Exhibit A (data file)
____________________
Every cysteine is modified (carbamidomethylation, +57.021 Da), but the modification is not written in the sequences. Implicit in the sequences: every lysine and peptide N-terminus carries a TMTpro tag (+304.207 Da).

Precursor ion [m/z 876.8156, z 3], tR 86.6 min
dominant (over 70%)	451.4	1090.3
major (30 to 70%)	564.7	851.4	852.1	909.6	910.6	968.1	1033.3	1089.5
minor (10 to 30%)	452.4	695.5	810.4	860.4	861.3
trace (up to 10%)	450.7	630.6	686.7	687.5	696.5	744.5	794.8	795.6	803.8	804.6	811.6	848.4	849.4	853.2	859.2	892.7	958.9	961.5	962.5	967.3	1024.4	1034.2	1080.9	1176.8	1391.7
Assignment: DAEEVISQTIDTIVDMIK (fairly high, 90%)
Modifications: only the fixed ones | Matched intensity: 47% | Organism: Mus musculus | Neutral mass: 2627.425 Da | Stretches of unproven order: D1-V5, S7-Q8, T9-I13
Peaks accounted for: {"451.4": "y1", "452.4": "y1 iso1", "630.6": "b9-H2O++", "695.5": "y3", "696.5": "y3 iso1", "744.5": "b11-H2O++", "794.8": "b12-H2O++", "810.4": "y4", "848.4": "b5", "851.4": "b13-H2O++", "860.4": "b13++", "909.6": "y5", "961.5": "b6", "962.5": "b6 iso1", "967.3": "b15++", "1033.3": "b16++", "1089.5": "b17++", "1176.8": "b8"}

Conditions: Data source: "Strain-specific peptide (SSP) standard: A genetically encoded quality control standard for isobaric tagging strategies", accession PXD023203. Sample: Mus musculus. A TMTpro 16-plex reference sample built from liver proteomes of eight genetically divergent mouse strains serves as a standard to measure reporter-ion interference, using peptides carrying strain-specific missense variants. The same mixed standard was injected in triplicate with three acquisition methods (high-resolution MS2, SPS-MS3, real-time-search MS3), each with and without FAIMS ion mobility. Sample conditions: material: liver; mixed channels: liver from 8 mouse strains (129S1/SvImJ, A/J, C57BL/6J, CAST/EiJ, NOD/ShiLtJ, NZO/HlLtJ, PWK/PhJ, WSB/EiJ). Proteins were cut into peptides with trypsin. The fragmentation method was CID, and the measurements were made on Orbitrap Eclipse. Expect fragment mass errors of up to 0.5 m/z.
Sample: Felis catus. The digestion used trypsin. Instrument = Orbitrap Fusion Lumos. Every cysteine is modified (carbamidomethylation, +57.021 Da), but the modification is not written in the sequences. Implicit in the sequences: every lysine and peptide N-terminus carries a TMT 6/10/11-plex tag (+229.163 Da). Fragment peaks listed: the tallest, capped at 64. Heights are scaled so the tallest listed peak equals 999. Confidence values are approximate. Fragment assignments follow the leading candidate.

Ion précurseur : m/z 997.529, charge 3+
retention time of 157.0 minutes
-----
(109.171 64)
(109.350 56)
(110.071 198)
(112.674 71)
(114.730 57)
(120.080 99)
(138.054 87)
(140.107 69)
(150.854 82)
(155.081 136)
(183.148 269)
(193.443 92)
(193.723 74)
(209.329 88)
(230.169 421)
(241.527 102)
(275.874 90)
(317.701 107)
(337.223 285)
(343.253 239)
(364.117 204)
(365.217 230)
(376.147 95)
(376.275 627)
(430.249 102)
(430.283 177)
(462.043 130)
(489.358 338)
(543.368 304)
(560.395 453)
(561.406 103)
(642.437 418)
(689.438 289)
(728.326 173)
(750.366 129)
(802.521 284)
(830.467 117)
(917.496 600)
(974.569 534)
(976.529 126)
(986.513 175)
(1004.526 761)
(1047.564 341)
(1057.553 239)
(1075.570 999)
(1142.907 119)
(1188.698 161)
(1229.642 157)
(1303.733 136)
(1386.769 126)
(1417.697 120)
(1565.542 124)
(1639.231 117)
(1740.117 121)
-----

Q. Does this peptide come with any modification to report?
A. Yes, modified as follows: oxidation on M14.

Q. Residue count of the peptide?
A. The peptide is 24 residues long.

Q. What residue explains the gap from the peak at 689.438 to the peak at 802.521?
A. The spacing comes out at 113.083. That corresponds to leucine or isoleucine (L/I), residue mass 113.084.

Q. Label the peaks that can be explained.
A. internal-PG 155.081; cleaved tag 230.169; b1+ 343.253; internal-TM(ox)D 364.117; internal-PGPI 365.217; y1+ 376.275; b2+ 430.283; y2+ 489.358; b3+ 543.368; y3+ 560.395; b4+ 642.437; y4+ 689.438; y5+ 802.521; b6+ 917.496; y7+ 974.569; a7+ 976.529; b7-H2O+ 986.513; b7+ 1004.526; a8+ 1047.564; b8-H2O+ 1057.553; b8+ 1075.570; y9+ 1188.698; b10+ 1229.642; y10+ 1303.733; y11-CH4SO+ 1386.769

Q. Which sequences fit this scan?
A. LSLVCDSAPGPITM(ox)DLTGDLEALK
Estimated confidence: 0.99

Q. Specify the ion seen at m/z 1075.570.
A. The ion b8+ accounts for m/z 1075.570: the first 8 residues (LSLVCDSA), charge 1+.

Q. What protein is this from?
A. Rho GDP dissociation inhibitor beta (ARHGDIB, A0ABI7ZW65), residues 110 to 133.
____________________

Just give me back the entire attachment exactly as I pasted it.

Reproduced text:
Every cysteine is modified (carbamidomethylation, +57.021 Da), but the modification is not written in the sequences. Implicit in the sequences: every lysine and peptide N-terminus carries a TMTpro tag (+304.207 Da).

Precursor ion [m/z 876.8156, z 3], tR 86.6 min
dominant (over 70%)	451.4	1090.3
major (30 to 70%)	564.7	851.4	852.1	909.6	910.6	968.1	1033.3	1089.5
minor (10 to 30%)	452.4	695.5	810.4	860.4	861.3
trace (up to 10%)	450.7	630.6	686.7	687.5	696.5	744.5	794.8	795.6	803.8	804.6	811.6	848.4	849.4	853.2	859.2	892.7	958.9	961.5	962.5	967.3	1024.4	1034.2	1080.9	1176.8	1391.7
Assignment: DAEEVISQTIDTIVDMIK (fairly high, 90%)
Modifications: only the fixed ones | Matched intensity: 47% | Organism: Mus musculus | Neutral mass: 2627.425 Da | Stretches of unproven order: D1-V5, S7-Q8, T9-I13
Peaks accounted for: {"451.4": "y1", "452.4": "y1 iso1", "630.6": "b9-H2O++", "695.5": "y3", "696.5": "y3 iso1", "744.5": "b11-H2O++", "794.8": "b12-H2O++", "810.4": "y4", "848.4": "b5", "851.4": "b13-H2O++", "860.4": "b13++", "909.6": "y5", "961.5": "b6", "962.5": "b6 iso1", "967.3": "b15++", "1033.3": "b16++", "1089.5": "b17++", "1176.8": "b8"}

Conditions: Data source: "Strain-specific peptide (SSP) standard: A genetically encoded quality control standard for isobaric tagging strategies", accession PXD023203. Sample: Mus musculus. A TMTpro 16-plex reference sample built from liver proteomes of eight genetically divergent mouse strains serves as a standard to measure reporter-ion interference, using peptides carrying strain-specific missense variants. The same mixed standard was injected in triplicate with three acquisition methods (high-resolution MS2, SPS-MS3, real-time-search MS3), each with and without FAIMS ion mobility. Sample conditions: material: liver; mixed channels: liver from 8 mouse strains (129S1/SvImJ, A/J, C57BL/6J, CAST/EiJ, NOD/ShiLtJ, NZO/HlLtJ, PWK/PhJ, WSB/EiJ). Proteins were cut into peptides with trypsin. The fragmentation method was CID, and the measurements were made on Orbitrap Eclipse. Expect fragment mass errors of up to 0.5 m/z.
Sample: Felis catus. The digestion used trypsin. Instrument = Orbitrap Fusion Lumos. Every cysteine is modified (carbamidomethylation, +57.021 Da), but the modification is not written in the sequences. Implicit in the sequences: every lysine and peptide N-terminus carries a TMT 6/10/11-plex tag (+229.163 Da). Fragment peaks listed: the tallest, capped at 64. Heights are scaled so the tallest listed peak equals 999. Confidence values are approximate. Fragment assignments follow the leading candidate.

Ion précurseur : m/z 997.529, charge 3+
retention time of 157.0 minutes
-----
(109.171 64)
(109.350 56)
(110.071 198)
(112.674 71)
(114.730 57)
(120.080 99)
(138.054 87)
(140.107 69)
(150.854 82)
(155.081 136)
(183.148 269)
(193.443 92)
(193.723 74)
(209.329 88)
(230.169 421)
(241.527 102)
(275.874 90)
(317.701 107)
(337.223 285)
(343.253 239)
(364.117 204)
(365.217 230)
(376.147 95)
(376.275 627)
(430.249 102)
(430.283 177)
(462.043 130)
(489.358 338)
(543.368 304)
(560.395 453)
(561.406 103)
(642.437 418)
(689.438 289)
(728.326 173)
(750.366 129)
(802.521 284)
(830.467 117)
(917.496 600)
(974.569 534)
(976.529 126)
(986.513 175)
(1004.526 761)
(1047.564 341)
(1057.553 239)
(1075.570 999)
(1142.907 119)
(1188.698 161)
(1229.642 157)
(1303.733 136)
(1386.769 126)
(1417.697 120)
(1565.542 124)
(1639.231 117)
(1740.117 121)
-----

Q. Does this peptide come with any modification to report?
A. Yes, modified as follows: oxidation on M14.

Q. Residue count of the peptide?
A. The peptide is 24 residues long.

Q. What residue explains the gap from the peak at 689.438 to the peak at 802.521?
A. The spacing comes out at 113.083. That corresponds to leucine or isoleucine (L/I), residue mass 113.084.

Q. Label the peaks that can be explained.
A. internal-PG 155.081; cleaved tag 230.169; b1+ 343.253; internal-TM(ox)D 364.117; internal-PGPI 365.217; y1+ 376.275; b2+ 430.283; y2+ 489.358; b3+ 543.368; y3+ 560.395; b4+ 642.437; y4+ 689.438; y5+ 802.521; b6+ 917.496; y7+ 974.569; a7+ 976.529; b7-H2O+ 986.513; b7+ 1004.526; a8+ 1047.564; b8-H2O+ 1057.553; b8+ 1075.570; y9+ 1188.698; b10+ 1229.642; y10+ 1303.733; y11-CH4SO+ 1386.769

Q. Which sequences fit this scan?
A. LSLVCDSAPGPITM(ox)DLTGDLEALK
Estimated confidence: 0.99

Q. Specify the ion seen at m/z 1075.570.
A. The ion b8+ accounts for m/z 1075.570: the first 8 residues (LSLVCDSA), charge 1+.

Q. What protein is this from?
A. Rho GDP dissociation inhibitor beta (ARHGDIB, A0ABI7ZW65), residues 110 to 133.